tradition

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tradition

same as TRADITIO.

TRADITION, contracts, civil law. The act by which a thing is delivered by one or more persons to one or more others.
     2. In sales it is the delivery of possession by the proprietor with an intention to transfer the property to the receiver. Two things are therefore requisite in order to transmit property in this way: 1. The intention or consent of the former owner to transfer it; and, 2. The actual delivery in pursuance of that intention.
     3. Tradition is either real or symbolical. The first is where the ipsa corpora of movables are put into the hands of the receiver. Symbolical tradition is used where the thing is incapable of real delivery, as, in immovable subjects, such as lands and houses; or such as consist in jure (things incorporeal) as things of fishing and the like. The property of certain movables, though they are capable of real delivery, may be transferred by symbol. Thus, if the subject be under look and key, the delivery of the key is considered as a legal tradition of all that is contained in the repository. Cujas, Observations, liv. 11, ch. 10; Inst. lib. 2, t. 1, Sec. 40; Dig. lib. 41, t. 1, 1. 9; Ersk. Princ. Laws of Scotl. bk. 2, t. 1, s. 10, 11; Civil Code Lo. art. 2452, et seq.
     4. In the common law the term used in the place of tradition is delivery. (q.v.)

References in periodicals archive ?
As he stated often in Reason in Madness, he knew that as a "traditionist" he would be accused by many of trying to fashion a literary object that was transcendental, that was beyond the merely cultural.
His main conclusion is that the Islamic Economists unlike the Muslim jurists and traditionists of early medieval time who took Islam as revolutionary reform movement do not extend the theory of riba to areas other than loan (riba al-nasia), and do not consider ground rent, share-cropping and tax farming-the pillars of semi-feudalism in Pakistani rural area as a form of riba.
(9) Prominent traditionists incorporated therein include the notorious Ka'b al-Ahbar, who is often fingered as a primary conduit of nefarious isra-iliyyat or "Jewish stuff" into nascent Islam, (10) as well as Mujahid, Ibn Abbas, Ibn Umar, 'Ali, Rabi', and al-Suddi.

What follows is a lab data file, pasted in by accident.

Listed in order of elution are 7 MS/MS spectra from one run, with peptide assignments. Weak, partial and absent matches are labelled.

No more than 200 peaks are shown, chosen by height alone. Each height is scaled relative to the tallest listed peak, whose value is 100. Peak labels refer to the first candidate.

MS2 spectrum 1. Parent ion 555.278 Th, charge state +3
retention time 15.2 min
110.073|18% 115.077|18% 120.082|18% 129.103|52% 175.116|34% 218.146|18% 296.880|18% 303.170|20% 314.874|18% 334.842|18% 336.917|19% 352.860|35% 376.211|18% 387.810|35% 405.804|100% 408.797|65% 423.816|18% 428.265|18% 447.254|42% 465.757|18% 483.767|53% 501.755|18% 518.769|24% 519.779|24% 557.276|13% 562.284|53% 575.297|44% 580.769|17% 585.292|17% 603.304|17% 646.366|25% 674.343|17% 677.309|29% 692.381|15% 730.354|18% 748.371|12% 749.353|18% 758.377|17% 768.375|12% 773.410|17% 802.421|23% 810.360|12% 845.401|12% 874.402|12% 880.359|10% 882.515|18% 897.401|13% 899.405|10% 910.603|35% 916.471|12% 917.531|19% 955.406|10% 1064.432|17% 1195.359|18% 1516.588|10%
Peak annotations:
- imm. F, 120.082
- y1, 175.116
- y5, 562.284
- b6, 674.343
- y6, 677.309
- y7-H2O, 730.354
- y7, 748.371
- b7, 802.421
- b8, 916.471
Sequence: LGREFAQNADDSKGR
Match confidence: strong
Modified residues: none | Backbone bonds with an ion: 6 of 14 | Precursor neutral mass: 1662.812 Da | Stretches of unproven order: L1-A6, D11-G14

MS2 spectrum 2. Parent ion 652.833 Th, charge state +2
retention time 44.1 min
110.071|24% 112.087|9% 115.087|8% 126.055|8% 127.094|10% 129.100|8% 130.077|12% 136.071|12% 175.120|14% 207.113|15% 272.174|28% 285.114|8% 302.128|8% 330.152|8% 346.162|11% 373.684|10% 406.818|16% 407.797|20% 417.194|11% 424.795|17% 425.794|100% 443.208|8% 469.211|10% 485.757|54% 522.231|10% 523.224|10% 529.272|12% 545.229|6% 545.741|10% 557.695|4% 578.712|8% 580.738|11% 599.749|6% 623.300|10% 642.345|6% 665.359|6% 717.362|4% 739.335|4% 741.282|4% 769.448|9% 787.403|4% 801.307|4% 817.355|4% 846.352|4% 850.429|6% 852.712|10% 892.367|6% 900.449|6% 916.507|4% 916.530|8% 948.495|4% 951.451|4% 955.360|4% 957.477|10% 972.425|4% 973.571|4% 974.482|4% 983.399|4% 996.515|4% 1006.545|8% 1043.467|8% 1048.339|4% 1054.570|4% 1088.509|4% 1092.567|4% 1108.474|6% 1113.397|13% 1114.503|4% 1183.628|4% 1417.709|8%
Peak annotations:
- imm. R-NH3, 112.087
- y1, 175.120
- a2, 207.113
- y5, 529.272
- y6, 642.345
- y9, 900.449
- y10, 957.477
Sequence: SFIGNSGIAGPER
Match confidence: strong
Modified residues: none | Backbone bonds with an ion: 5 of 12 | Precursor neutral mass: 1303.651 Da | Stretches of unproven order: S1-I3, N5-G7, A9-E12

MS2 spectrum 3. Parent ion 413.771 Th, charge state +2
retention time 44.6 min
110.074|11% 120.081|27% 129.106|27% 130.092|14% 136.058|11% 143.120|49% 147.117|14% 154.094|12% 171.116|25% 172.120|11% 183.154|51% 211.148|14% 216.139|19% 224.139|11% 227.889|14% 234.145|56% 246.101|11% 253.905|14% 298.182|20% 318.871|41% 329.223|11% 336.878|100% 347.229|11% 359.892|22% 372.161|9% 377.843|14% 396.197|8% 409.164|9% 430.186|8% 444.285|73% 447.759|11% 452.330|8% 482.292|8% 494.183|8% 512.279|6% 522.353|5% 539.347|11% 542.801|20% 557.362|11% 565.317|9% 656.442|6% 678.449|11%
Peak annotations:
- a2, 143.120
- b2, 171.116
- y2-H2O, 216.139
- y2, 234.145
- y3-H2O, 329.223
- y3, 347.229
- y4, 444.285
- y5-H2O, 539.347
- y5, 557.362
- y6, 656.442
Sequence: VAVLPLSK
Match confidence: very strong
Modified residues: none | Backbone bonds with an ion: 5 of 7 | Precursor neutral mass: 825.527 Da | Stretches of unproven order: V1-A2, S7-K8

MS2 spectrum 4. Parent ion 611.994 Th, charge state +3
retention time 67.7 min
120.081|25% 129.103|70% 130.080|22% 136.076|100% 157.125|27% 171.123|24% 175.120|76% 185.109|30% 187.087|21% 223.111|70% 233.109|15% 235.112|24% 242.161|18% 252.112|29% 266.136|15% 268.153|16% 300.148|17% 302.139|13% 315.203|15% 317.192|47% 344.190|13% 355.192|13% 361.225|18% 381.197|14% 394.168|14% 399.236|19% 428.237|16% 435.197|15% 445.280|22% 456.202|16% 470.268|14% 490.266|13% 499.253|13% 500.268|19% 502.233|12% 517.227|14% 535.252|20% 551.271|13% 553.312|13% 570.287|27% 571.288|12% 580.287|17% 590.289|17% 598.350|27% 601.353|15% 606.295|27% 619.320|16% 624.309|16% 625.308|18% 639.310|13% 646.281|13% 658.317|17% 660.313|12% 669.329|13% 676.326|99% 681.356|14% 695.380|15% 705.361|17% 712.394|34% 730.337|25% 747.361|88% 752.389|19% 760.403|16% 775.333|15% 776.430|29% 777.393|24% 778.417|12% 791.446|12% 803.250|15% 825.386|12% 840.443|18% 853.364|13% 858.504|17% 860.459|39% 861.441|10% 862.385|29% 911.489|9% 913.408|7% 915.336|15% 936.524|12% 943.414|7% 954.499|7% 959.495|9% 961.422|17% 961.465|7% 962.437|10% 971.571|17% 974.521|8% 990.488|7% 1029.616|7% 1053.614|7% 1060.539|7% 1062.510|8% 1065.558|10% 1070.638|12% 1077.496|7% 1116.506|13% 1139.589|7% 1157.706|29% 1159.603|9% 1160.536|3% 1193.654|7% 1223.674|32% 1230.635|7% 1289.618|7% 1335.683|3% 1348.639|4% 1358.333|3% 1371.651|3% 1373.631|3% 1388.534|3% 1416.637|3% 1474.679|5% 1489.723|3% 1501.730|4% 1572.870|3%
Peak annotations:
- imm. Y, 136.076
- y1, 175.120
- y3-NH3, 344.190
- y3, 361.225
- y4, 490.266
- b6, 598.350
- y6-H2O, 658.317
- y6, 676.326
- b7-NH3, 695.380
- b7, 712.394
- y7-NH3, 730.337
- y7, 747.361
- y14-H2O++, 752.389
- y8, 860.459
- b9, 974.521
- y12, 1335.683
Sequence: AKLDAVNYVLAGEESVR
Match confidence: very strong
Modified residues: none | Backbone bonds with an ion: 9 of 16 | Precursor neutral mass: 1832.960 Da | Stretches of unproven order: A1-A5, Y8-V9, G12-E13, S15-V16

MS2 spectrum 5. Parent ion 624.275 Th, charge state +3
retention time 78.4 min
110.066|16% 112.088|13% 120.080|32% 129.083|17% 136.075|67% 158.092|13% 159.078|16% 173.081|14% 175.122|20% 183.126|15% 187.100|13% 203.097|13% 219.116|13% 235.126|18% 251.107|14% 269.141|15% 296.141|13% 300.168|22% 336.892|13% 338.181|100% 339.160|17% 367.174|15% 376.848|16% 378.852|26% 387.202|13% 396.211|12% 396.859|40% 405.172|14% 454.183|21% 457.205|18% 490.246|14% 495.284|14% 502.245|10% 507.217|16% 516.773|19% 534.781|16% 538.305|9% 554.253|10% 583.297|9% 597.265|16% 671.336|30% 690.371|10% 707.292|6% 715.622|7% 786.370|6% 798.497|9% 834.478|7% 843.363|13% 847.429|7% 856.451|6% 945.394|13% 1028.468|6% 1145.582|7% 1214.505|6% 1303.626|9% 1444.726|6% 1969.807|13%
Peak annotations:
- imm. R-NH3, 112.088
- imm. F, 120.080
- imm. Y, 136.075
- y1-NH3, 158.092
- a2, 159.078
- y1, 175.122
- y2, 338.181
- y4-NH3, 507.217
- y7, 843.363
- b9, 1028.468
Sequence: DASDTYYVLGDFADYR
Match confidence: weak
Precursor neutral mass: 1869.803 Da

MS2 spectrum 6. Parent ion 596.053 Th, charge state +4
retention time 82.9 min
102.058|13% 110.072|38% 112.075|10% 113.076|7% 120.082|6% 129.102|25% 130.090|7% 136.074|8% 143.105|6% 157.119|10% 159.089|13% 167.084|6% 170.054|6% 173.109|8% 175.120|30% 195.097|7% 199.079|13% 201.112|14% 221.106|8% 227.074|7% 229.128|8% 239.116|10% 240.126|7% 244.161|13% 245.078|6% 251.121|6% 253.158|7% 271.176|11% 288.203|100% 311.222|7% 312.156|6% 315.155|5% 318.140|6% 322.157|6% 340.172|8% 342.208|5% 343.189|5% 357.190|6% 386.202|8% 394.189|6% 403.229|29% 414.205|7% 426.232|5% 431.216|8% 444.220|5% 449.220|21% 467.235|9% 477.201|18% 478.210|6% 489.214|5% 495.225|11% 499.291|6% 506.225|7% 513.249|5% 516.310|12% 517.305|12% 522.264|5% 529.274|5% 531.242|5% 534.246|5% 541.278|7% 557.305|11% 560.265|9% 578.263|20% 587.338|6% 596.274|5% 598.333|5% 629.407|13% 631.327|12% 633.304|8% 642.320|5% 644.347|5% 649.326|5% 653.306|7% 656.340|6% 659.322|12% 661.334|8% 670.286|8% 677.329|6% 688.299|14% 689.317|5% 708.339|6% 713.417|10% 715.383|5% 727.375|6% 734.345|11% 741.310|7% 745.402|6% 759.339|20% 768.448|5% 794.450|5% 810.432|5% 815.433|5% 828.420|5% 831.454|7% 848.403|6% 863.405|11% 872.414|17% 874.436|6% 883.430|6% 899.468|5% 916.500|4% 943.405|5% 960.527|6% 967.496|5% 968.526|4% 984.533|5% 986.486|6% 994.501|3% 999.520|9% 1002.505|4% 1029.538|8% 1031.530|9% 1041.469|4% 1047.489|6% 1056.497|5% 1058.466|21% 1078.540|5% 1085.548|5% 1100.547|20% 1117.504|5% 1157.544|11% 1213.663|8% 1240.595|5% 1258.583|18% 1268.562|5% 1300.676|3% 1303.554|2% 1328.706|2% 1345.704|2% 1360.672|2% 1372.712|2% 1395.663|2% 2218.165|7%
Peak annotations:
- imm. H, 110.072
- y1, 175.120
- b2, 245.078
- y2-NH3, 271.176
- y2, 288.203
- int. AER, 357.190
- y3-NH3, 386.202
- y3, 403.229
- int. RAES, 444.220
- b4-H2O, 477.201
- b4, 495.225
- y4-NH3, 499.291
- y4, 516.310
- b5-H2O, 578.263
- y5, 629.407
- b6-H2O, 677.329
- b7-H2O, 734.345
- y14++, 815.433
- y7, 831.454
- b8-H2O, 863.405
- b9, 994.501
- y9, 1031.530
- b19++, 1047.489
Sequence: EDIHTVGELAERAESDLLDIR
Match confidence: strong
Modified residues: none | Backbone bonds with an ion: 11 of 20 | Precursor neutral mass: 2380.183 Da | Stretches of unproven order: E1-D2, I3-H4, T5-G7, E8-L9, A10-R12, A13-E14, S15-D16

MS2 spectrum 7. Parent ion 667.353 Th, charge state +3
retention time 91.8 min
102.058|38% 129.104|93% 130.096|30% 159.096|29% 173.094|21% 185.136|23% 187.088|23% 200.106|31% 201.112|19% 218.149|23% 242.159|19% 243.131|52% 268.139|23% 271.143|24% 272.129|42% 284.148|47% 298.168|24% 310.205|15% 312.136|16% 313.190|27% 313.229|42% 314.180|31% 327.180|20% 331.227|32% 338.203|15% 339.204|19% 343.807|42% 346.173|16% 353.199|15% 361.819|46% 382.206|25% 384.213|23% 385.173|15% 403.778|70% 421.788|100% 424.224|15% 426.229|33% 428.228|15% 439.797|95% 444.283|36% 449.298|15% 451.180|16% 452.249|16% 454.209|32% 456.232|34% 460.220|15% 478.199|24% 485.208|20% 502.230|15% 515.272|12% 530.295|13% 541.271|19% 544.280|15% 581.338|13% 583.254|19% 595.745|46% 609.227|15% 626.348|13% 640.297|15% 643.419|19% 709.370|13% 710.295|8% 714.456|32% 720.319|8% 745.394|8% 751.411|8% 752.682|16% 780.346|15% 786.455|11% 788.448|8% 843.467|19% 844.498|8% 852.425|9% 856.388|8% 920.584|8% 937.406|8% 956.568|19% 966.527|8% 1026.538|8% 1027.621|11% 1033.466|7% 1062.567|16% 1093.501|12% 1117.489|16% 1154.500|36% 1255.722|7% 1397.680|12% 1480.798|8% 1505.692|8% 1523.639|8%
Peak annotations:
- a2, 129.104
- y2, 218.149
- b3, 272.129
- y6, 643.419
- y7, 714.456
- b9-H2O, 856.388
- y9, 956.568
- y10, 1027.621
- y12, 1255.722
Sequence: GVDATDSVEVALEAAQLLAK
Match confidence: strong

He belonged to Mustafabad (Rampur, U.P.), and was an eminent jurist, traditionist (muhaddith) and commentator on Quran (muffassir) of the Wali-Allahi Tradition.
A hadith that runs against a qur'anic injunction can be disregarded as unauthentic; in contrast, the Traditionists elevate any hadith with a sound chain of authorities (isnad) to the level of a qur'anic verse, especially in matters related to theology, ethics, and law.
2 Melchert defines "Traditionalists" as those who live by the authority of the traditions and the "Traditionists" as the ones who transmit the traditions.
(56) In fact, if we disregard the category of traditionists, Sahl al-Tustari is one of only two later authorities who are quoted by name in Ibn Barraj5n's Shari Asma) Allah al-husna--the other being 12.5.bica al-cAdawiyya (d.
(37) The justification for this is based upon an account related by the Basran traditionist Muhammad b.
Noting some confusion about names, the editor suggests that the 'Umar ibn 'Ubayda of the first of these is to be identified with 'Umar ibn 'Ubayd al-Tanafisi, an otherwise obscure traditionist of the late second century.
Shuja' al-Balkhi in order to slander the traditionists states that God created a horse out of a certain liquid, then caused it to run so that it would perspire, then created His own substance from the perspiration.
Ibn Khafif was not a hadith expert but, like Junayd, always expressed respect for the study of hadith, perhaps especially as a badge of orthodoxy (this in spite of significant tension between traditionists and Sufis in Ibn Khafif's lifetime, which Sobieroj discusses with efficiency).
But in Mosul, the traditionists who informed al-Azdi were mostly interested in pointing fingers.